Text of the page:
Saturday nml Sunday’s Haul Dis
posed of In Many Way*.
Recorder Hart ridge disposed of a docket
of thirty-Bix prisoners yesterday, the net
catch of the two preceding days. In the
bunch were prisoners charged with nl!
grades of crime from the plain drunk to
burglary, and assault with intent to mur
On this last charge Lindsay Richardson
and Nancy Legree, both colored, w T ho had
gone for each other Sunday night with
pieces of rod iron, were given thirty days’
on the gang in lieu of S2O apiece, which
they were unable to pay.
John Henderson, colored, charged with
being the burglar of Christopher's bar,
was turned over to the Superior Court.
Aaron Davis, colored, who. on Sunday,
cut another negro named Shell man, and
later was captured by Patrolman M.
Davis, with the bloody knife still in his
possession, was remanded to the City
Court on the change of stabbing, not in
his own defense.
Alice Stewart, a white woman, arrested
on a charge of being drunk and disorder
ly on the street, was given thirty days
on the gang. The woman had been up
on a similar charge before, and had then
received a sentence of sixty days, whicn
was afterward remitted, with the under
standing that she leave town. This it
stems she did not do, or if she did she
did not stay away, so the Recorder had
no alternative, hence sent her to the
O. Clements and William Wilson, w r ho
were charged by Patrolman F. T. Wall
with having cursed and abused him, were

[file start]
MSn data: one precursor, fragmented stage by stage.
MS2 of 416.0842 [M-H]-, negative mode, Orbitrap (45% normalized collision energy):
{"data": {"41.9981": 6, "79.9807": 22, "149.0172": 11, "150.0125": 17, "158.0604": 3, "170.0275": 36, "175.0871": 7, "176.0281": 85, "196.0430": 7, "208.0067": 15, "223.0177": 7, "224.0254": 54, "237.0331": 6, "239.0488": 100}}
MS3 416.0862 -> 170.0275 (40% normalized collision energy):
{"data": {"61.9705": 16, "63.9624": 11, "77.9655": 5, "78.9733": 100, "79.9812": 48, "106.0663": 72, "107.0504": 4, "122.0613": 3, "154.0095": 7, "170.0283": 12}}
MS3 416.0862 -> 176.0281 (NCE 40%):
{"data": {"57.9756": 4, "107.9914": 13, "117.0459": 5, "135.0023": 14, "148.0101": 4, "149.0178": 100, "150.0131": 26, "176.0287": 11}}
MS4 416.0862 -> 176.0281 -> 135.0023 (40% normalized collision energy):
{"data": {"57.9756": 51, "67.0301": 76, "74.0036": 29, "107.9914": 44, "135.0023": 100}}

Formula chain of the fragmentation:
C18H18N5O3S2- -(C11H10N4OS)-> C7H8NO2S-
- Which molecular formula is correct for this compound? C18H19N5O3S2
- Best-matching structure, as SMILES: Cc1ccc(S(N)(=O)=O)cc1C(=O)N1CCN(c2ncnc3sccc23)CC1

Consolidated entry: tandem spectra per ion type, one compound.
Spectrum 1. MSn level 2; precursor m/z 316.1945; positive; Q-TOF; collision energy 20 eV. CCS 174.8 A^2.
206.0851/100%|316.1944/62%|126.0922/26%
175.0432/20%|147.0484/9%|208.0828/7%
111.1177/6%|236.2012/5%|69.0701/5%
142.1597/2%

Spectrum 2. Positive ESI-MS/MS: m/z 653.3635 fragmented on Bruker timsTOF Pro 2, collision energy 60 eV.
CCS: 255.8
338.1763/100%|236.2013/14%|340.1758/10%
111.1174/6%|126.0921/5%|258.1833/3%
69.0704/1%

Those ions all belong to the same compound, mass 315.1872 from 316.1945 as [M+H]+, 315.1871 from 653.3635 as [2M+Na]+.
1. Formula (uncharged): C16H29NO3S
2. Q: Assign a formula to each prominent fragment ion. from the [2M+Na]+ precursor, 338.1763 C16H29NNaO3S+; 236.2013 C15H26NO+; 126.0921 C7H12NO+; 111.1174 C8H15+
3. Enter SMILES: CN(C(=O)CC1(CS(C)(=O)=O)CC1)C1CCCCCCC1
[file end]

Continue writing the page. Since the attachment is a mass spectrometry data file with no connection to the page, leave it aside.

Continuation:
given sentences of $lO or fifteen days, and
sls or twenty days, respectively.
John Moody, the maimed bootblack,
probably the most confirmed and reckless
drunkard, with whom the police have to
deal, was up again for the usual offense
of being drunk and disorderly, and got
the usual sentence of thirty days on the
Mr. Wm. M. Wilder is the guest of the
Mr. J. R. Hall of Valdosta is the guest
of the Pulaski.
Mrs. W. S. Beel of Albany is the guest
of the Pulaski.
Mr. C. H. Wilkes of Macon is register
ed at th De Soto.
Mr. W. F. Hauser of Macon is regis
tered at the FNilaski.
Mr. John M. Hell of Dawson is the
guest of the Pulaski.
Mr. L. A. Judkins of Atlanta is the
guest of the Pulaski.
Mr. C. D. Dickinson of Atlanta is the
guest of the Fulaski.
Mr. and Mrs. John Saverese are the
gues's of the Pulaski.
Mr. C. W. Burkett of Atlanta was at
the Pulaski yesterday.
Mr. S. Marvin Booth of Hagan is reg
istered at the Pulaski.
Mr. C. J. Keefe of Jacksonville is reg
istered at the Pulaski
Mr. R. E. Wicker of Coleman. Fla, is
the guest of the Pulaski.
Mr. Oscar McKenzie of Montezuma is
registered at the Pulaski.
Mr. A. Minis will sail for New York
to-day via the Nacoochee.
Miss Anna Guerard left via the South
rn yesterday for Brevard.
Mr. E. Schwab of Port Royal register
ed at the Pulaski yesterday.
Mr. and Mrs. W. G. Keen of Atlanta
are the gusts of the Pulaski.
Mrs. M. H. Schaul left Sunday via the
Coast Line for Liberty, N. Y.
Mr. G. W. Dwell* v Jr., left via the
Southern yesterday for Saluda.
Mr. F. P. Gallagher will sail via the
Nacoochee to-day for New York.
Mr. J. R. Stokes of Augusta was among
the arrivals at the Pulaski yesterday.
Mr. J. Brnnnan of Rome was among
the arrivals a.t the De Soto yesterday.
Miss Winnie Seckinger has left for Da
rien and the Ridge to spend her vaca
Mr. T. H. MacFarland of Darien was
in the city yesterday the gueet of the De
Mr. W. E. Guerard was among yester
day’s passengers of the Southern for Bre
Mr. C. H. Arthur of Dawson was in
the city yesterday and stayed at the Pu
Mr. J. E. Smith of Waycross was in
the city yesterday and stayed at the Pu
Mr. W. H. Patterson and Mr. Baxter
Patterson of Atlanta are the guests of the
Mr. and Mrs. John N. King of Rochel'e